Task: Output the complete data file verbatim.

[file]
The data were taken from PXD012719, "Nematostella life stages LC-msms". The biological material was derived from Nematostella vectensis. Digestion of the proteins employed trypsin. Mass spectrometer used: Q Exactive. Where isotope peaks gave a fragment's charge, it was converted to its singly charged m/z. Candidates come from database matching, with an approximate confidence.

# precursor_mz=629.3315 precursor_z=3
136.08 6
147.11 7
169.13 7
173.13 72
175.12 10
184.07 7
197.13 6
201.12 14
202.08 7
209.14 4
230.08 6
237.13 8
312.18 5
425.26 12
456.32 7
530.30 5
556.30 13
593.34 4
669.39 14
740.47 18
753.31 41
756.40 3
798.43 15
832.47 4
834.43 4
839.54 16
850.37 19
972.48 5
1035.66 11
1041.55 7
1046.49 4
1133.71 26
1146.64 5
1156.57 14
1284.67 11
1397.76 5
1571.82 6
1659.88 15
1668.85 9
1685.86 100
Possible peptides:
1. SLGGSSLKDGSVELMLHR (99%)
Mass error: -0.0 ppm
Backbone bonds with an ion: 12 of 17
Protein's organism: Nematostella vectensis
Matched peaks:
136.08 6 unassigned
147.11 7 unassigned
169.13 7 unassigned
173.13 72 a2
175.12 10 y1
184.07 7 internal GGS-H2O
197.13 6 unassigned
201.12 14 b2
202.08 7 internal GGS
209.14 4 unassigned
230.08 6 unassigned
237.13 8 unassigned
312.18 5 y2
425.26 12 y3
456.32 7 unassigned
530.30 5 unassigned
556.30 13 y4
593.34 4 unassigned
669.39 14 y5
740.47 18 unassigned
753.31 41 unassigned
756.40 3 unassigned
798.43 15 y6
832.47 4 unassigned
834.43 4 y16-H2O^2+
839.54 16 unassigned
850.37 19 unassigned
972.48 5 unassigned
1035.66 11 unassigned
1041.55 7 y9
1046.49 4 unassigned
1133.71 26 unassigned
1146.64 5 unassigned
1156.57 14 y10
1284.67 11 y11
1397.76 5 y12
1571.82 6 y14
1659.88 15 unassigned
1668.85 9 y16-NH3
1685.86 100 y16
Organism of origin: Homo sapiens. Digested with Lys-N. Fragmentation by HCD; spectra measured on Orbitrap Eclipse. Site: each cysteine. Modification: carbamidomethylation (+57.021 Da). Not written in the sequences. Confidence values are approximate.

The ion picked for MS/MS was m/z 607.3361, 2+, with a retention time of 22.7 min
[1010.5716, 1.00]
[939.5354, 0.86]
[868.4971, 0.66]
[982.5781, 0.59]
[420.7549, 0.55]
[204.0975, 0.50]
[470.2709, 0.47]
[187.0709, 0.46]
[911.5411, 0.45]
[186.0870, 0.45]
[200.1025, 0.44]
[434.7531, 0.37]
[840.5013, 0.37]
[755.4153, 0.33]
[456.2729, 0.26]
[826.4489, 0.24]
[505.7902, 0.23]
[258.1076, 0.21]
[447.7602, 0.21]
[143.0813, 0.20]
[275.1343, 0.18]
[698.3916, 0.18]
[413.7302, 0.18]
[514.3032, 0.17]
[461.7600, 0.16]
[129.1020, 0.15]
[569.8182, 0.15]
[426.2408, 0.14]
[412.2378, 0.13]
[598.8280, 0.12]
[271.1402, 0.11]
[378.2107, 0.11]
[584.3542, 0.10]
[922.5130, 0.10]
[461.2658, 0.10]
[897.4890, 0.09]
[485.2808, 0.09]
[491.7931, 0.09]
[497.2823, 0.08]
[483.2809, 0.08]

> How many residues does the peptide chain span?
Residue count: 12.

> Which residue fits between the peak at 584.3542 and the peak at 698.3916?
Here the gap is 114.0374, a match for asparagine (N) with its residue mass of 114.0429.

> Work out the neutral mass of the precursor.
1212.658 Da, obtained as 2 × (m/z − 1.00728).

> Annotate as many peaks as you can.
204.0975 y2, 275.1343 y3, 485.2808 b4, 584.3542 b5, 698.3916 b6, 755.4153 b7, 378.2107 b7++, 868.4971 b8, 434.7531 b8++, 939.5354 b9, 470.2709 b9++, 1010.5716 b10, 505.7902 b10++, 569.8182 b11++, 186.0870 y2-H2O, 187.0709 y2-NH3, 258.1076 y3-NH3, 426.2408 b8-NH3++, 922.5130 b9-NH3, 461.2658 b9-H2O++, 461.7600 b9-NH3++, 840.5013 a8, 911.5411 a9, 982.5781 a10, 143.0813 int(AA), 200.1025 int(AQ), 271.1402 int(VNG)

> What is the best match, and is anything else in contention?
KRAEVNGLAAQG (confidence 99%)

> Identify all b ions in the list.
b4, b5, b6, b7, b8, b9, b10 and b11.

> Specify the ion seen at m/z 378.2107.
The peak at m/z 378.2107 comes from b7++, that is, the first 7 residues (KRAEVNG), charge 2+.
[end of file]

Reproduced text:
The data were taken from PXD012719, "Nematostella life stages LC-msms". The biological material was derived from Nematostella vectensis. Digestion of the proteins employed trypsin. Mass spectrometer used: Q Exactive. Where isotope peaks gave a fragment's charge, it was converted to its singly charged m/z. Candidates come from database matching, with an approximate confidence.

# precursor_mz=629.3315 precursor_z=3
136.08 6
147.11 7
169.13 7
173.13 72
175.12 10
184.07 7
197.13 6
201.12 14
202.08 7
209.14 4
230.08 6
237.13 8
312.18 5
425.26 12
456.32 7
530.30 5
556.30 13
593.34 4
669.39 14
740.47 18
753.31 41
756.40 3
798.43 15
832.47 4
834.43 4
839.54 16
850.37 19
972.48 5
1035.66 11
1041.55 7
1046.49 4
1133.71 26
1146.64 5
1156.57 14
1284.67 11
1397.76 5
1571.82 6
1659.88 15
1668.85 9
1685.86 100
Possible peptides:
1. SLGGSSLKDGSVELMLHR (99%)
Mass error: -0.0 ppm
Backbone bonds with an ion: 12 of 17
Protein's organism: Nematostella vectensis
Matched peaks:
136.08 6 unassigned
147.11 7 unassigned
169.13 7 unassigned
173.13 72 a2
175.12 10 y1
184.07 7 internal GGS-H2O
197.13 6 unassigned
201.12 14 b2
202.08 7 internal GGS
209.14 4 unassigned
230.08 6 unassigned
237.13 8 unassigned
312.18 5 y2
425.26 12 y3
456.32 7 unassigned
530.30 5 unassigned
556.30 13 y4
593.34 4 unassigned
669.39 14 y5
740.47 18 unassigned
753.31 41 unassigned
756.40 3 unassigned
798.43 15 y6
832.47 4 unassigned
834.43 4 y16-H2O^2+
839.54 16 unassigned
850.37 19 unassigned
972.48 5 unassigned
1035.66 11 unassigned
1041.55 7 y9
1046.49 4 unassigned
1133.71 26 unassigned
1146.64 5 unassigned
1156.57 14 y10
1284.67 11 y11
1397.76 5 y12
1571.82 6 y14
1659.88 15 unassigned
1668.85 9 y16-NH3
1685.86 100 y16
Organism of origin: Homo sapiens. Digested with Lys-N. Fragmentation by HCD; spectra measured on Orbitrap Eclipse. Site: each cysteine. Modification: carbamidomethylation (+57.021 Da). Not written in the sequences. Confidence values are approximate.

The ion picked for MS/MS was m/z 607.3361, 2+, with a retention time of 22.7 min
[1010.5716, 1.00]
[939.5354, 0.86]
[868.4971, 0.66]
[982.5781, 0.59]
[420.7549, 0.55]
[204.0975, 0.50]
[470.2709, 0.47]
[187.0709, 0.46]
[911.5411, 0.45]
[186.0870, 0.45]
[200.1025, 0.44]
[434.7531, 0.37]
[840.5013, 0.37]
[755.4153, 0.33]
[456.2729, 0.26]
[826.4489, 0.24]
[505.7902, 0.23]
[258.1076, 0.21]
[447.7602, 0.21]
[143.0813, 0.20]
[275.1343, 0.18]
[698.3916, 0.18]
[413.7302, 0.18]
[514.3032, 0.17]
[461.7600, 0.16]
[129.1020, 0.15]
[569.8182, 0.15]
[426.2408, 0.14]
[412.2378, 0.13]
[598.8280, 0.12]
[271.1402, 0.11]
[378.2107, 0.11]
[584.3542, 0.10]
[922.5130, 0.10]
[461.2658, 0.10]
[897.4890, 0.09]
[485.2808, 0.09]
[491.7931, 0.09]
[497.2823, 0.08]
[483.2809, 0.08]

> How many residues does the peptide chain span?
Residue count: 12.

> Which residue fits between the peak at 584.3542 and the peak at 698.3916?
Here the gap is 114.0374, a match for asparagine (N) with its residue mass of 114.0429.

> Work out the neutral mass of the precursor.
1212.658 Da, obtained as 2 × (m/z − 1.00728).

> Annotate as many peaks as you can.
204.0975 y2, 275.1343 y3, 485.2808 b4, 584.3542 b5, 698.3916 b6, 755.4153 b7, 378.2107 b7++, 868.4971 b8, 434.7531 b8++, 939.5354 b9, 470.2709 b9++, 1010.5716 b10, 505.7902 b10++, 569.8182 b11++, 186.0870 y2-H2O, 187.0709 y2-NH3, 258.1076 y3-NH3, 426.2408 b8-NH3++, 922.5130 b9-NH3, 461.2658 b9-H2O++, 461.7600 b9-NH3++, 840.5013 a8, 911.5411 a9, 982.5781 a10, 143.0813 int(AA), 200.1025 int(AQ), 271.1402 int(VNG)

> What is the best match, and is anything else in contention?
KRAEVNGLAAQG (confidence 99%)

> Identify all b ions in the list.
b4, b5, b6, b7, b8, b9, b10 and b11.

> Specify the ion seen at m/z 378.2107.
The peak at m/z 378.2107 comes from b7++, that is, the first 7 residues (KRAEVNG), charge 2+.